House Speaker Nancy Pelosi is teeing up votes on a number of big issues this week, including a $1 trillion bipartisan infrastructure bill and possibly up to $3.5 trillion in spending on a wide range of areas from climate change to child care. Both bills, which still face uphill battles before becoming law, would remake broad swaths of the U.S. economy.

They would also become irresistible targets for fraudsters, explains Jetson Leder-Luis, who studies fraud in public spending at Boston University. That’s what happened with the trillions spent to support the economy during the pandemic. It’s estimated that a program intended to support small businesses, for example, may have lost 10% of the $792 billion doled out to fraud, he adds.

“Research shows there are measures that can effectively fight fraud in government spending, like increased government anti-fraud lawsuits,” Leder-Luis writes. “The problem is lawmakers don’t always make preventing fraud a priority.”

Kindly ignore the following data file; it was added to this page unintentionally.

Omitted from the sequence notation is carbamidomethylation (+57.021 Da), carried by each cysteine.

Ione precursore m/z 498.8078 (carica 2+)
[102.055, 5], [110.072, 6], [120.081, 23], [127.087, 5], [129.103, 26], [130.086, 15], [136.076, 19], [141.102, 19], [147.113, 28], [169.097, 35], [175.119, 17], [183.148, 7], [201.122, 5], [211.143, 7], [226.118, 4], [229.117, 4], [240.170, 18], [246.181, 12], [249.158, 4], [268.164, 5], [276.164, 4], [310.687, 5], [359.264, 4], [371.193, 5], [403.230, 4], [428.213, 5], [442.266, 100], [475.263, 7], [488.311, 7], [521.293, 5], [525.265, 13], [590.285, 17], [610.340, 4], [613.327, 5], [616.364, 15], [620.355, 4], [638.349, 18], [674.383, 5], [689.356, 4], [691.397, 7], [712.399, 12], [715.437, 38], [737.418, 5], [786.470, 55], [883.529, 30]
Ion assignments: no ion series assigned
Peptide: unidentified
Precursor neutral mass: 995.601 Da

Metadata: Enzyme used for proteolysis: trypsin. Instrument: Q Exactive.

Also today:

Lastly, we’re wrapping up our back-to-school fundraising campaign today to support the work we do in creating and distributing fact-based, timely and interesting journalism. If you haven’t yet given, we would appreciate if you would become a sustaining donor or give a one-time gift. Thank you!

Bryan Keogh

Senior Editor, Economy + Business

The Leonard P. Zakim Bunker Hill Bridge was part of Boston’s Big Dig, which was infamous for its cost overruns. AP Photo/Steven Senne

Trillions in infrastructure spending could mean hundreds of billions in fraud

Jetson Leder-Luis, Boston University

Congress is inching closer to passing as much as $4.5 trillion in new infrastructure and social spending, which would be an attractive target for fraudsters.

Ethics + Religion

Science + Technology

Environment + Energy

Politics + Society


Arts + Culture


From our International Editions

Today's Graphic